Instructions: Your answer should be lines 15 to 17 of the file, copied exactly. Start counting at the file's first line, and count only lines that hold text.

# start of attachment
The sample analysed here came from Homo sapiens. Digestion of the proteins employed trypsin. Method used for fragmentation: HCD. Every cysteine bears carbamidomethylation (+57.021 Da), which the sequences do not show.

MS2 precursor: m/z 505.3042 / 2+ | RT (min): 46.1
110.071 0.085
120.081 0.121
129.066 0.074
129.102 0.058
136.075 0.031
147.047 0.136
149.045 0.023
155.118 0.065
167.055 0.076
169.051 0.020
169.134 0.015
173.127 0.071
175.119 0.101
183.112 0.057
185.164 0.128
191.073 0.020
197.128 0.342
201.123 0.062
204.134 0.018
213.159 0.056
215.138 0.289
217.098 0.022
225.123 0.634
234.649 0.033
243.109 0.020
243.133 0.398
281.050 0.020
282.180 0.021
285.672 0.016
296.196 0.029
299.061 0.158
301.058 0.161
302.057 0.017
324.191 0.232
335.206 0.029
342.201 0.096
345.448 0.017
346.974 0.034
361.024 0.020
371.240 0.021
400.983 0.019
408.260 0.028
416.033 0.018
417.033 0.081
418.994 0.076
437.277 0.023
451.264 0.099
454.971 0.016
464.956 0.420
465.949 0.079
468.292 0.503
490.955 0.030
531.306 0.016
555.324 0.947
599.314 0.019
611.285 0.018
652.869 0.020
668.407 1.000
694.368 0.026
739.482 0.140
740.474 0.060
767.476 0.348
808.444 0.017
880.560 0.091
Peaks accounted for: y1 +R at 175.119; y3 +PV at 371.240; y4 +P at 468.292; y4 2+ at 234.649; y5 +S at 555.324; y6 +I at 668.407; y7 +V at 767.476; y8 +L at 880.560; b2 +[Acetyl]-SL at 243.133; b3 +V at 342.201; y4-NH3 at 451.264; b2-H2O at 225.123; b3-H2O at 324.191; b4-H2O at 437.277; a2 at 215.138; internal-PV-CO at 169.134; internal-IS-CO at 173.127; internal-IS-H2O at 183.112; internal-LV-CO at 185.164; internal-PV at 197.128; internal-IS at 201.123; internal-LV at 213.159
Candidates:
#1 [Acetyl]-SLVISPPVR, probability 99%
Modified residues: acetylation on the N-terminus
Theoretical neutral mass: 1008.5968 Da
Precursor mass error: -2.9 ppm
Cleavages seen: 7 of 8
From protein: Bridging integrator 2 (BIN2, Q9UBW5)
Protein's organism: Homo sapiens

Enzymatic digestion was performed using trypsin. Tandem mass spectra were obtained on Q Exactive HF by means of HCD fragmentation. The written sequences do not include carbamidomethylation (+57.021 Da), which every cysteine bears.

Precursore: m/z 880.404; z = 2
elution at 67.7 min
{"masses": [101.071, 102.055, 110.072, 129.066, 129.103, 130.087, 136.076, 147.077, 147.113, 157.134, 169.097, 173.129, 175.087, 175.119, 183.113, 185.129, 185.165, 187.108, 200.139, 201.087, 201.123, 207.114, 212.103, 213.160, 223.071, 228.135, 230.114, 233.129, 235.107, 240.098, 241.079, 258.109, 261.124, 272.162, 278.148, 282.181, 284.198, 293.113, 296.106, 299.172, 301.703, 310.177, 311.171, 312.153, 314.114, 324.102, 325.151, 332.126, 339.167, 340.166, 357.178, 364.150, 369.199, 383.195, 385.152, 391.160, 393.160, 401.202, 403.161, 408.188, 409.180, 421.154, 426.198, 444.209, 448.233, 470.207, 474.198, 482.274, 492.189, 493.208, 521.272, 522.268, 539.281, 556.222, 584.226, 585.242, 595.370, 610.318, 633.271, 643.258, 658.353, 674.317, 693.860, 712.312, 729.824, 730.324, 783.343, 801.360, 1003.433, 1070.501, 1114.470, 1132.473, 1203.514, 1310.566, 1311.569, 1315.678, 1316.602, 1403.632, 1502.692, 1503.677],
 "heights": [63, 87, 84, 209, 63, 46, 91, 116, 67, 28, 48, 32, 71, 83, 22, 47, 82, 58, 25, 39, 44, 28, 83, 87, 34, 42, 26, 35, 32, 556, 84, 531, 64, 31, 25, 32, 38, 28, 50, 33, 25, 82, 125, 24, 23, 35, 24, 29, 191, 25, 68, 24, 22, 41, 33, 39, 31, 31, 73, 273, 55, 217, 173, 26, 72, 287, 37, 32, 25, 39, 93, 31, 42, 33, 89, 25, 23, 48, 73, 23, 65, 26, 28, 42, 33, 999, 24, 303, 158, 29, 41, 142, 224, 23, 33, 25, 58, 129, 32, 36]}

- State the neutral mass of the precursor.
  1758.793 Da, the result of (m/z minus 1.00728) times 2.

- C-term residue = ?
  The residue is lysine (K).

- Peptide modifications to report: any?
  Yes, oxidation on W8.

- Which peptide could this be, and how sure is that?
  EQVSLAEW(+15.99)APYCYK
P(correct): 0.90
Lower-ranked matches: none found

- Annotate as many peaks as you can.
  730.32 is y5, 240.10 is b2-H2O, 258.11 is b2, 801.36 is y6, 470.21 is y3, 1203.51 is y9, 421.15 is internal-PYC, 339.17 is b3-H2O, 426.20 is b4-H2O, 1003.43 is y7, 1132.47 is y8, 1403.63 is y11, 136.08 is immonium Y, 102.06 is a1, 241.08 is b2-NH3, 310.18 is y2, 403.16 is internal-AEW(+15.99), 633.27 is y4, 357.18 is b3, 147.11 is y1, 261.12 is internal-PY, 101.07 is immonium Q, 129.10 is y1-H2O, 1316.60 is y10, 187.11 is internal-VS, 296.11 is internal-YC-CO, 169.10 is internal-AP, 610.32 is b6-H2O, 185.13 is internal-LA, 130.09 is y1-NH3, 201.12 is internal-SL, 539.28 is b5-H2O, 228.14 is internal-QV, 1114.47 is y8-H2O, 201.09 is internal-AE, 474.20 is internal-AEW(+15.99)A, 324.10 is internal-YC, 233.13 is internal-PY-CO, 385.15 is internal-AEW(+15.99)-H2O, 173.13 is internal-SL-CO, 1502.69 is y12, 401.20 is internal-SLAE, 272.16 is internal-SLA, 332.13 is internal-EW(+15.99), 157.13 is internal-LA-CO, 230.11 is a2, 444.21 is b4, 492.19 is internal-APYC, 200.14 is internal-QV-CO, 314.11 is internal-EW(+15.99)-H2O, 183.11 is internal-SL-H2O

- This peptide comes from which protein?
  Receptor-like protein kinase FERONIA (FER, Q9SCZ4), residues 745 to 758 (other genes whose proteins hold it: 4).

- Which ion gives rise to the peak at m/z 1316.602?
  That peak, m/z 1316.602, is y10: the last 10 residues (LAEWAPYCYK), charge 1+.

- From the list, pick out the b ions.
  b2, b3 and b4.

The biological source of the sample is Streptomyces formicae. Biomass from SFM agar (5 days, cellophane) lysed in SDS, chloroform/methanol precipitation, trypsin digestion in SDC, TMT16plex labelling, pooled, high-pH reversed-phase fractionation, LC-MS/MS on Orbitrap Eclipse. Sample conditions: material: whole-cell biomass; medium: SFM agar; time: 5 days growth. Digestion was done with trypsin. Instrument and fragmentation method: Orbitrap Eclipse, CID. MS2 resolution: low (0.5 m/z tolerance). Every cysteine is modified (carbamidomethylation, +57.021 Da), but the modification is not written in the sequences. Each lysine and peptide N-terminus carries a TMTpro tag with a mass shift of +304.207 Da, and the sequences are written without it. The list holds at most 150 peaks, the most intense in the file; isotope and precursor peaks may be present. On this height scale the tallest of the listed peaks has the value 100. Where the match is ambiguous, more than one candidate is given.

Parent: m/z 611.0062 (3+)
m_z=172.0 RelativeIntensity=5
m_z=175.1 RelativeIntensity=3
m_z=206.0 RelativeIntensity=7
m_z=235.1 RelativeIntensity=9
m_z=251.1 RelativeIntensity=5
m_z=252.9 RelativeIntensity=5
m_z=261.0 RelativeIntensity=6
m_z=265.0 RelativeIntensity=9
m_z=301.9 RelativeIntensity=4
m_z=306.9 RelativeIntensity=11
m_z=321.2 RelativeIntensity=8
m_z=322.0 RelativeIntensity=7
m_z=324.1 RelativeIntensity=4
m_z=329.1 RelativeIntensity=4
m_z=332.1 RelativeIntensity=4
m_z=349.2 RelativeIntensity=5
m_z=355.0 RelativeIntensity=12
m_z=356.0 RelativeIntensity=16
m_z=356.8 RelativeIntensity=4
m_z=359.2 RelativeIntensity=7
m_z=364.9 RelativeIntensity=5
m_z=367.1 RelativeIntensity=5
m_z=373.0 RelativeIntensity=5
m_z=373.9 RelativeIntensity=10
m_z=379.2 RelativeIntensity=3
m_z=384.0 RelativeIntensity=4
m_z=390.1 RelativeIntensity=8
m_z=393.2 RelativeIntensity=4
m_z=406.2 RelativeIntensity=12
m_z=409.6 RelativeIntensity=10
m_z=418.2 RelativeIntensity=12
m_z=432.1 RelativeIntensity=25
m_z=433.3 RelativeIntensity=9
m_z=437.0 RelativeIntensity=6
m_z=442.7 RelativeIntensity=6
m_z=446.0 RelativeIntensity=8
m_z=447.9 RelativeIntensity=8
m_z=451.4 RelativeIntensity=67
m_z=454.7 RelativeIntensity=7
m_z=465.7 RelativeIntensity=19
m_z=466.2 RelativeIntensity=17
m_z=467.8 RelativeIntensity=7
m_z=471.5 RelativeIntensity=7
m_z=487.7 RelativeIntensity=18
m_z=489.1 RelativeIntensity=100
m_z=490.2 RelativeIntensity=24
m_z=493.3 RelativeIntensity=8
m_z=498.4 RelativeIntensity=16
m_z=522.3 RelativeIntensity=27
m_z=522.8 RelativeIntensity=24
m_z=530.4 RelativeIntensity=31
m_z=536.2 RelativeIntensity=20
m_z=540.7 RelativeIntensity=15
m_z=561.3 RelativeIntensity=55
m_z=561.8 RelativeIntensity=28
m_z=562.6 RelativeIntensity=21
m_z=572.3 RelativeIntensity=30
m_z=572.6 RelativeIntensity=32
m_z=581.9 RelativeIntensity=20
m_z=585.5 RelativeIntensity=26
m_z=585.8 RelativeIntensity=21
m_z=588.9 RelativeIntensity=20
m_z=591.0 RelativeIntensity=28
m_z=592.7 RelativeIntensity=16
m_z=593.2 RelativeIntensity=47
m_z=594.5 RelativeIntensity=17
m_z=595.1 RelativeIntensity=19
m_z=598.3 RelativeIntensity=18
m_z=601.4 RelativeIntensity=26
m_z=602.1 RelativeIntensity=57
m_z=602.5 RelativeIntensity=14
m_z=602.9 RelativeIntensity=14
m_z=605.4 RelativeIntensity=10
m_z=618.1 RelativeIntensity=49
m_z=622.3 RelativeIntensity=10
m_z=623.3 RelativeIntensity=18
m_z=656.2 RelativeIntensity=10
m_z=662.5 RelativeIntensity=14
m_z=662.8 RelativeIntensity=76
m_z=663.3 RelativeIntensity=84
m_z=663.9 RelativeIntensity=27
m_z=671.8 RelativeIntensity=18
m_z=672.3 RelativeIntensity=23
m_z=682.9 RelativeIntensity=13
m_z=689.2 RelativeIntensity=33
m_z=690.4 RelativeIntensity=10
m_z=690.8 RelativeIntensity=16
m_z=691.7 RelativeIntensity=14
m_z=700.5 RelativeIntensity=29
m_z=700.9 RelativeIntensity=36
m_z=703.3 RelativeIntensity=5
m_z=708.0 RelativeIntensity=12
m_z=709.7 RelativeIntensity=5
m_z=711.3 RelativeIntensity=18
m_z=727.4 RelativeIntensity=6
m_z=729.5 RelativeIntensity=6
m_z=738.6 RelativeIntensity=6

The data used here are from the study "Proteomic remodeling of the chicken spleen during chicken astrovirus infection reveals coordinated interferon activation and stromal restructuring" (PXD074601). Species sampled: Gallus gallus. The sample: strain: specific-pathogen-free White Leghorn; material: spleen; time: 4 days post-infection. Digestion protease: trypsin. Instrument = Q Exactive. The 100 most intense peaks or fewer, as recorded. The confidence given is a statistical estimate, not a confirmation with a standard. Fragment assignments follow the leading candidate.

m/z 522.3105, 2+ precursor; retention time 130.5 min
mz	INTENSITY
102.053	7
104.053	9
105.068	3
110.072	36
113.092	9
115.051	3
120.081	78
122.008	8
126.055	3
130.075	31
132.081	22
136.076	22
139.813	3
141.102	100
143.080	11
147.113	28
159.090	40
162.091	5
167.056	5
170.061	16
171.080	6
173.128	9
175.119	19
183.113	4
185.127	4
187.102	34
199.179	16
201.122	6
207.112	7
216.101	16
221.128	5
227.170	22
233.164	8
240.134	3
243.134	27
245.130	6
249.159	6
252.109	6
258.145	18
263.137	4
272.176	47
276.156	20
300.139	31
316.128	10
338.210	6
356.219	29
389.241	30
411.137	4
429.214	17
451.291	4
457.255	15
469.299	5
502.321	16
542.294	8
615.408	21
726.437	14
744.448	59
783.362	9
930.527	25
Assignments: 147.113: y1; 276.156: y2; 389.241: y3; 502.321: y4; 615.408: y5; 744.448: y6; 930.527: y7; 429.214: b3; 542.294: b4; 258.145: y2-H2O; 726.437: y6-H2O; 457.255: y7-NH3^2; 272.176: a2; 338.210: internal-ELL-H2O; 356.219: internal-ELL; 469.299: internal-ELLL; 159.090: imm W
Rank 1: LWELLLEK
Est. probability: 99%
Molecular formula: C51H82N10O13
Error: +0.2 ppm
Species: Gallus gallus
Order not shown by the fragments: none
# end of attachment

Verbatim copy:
175.119 0.101
183.112 0.057
185.164 0.128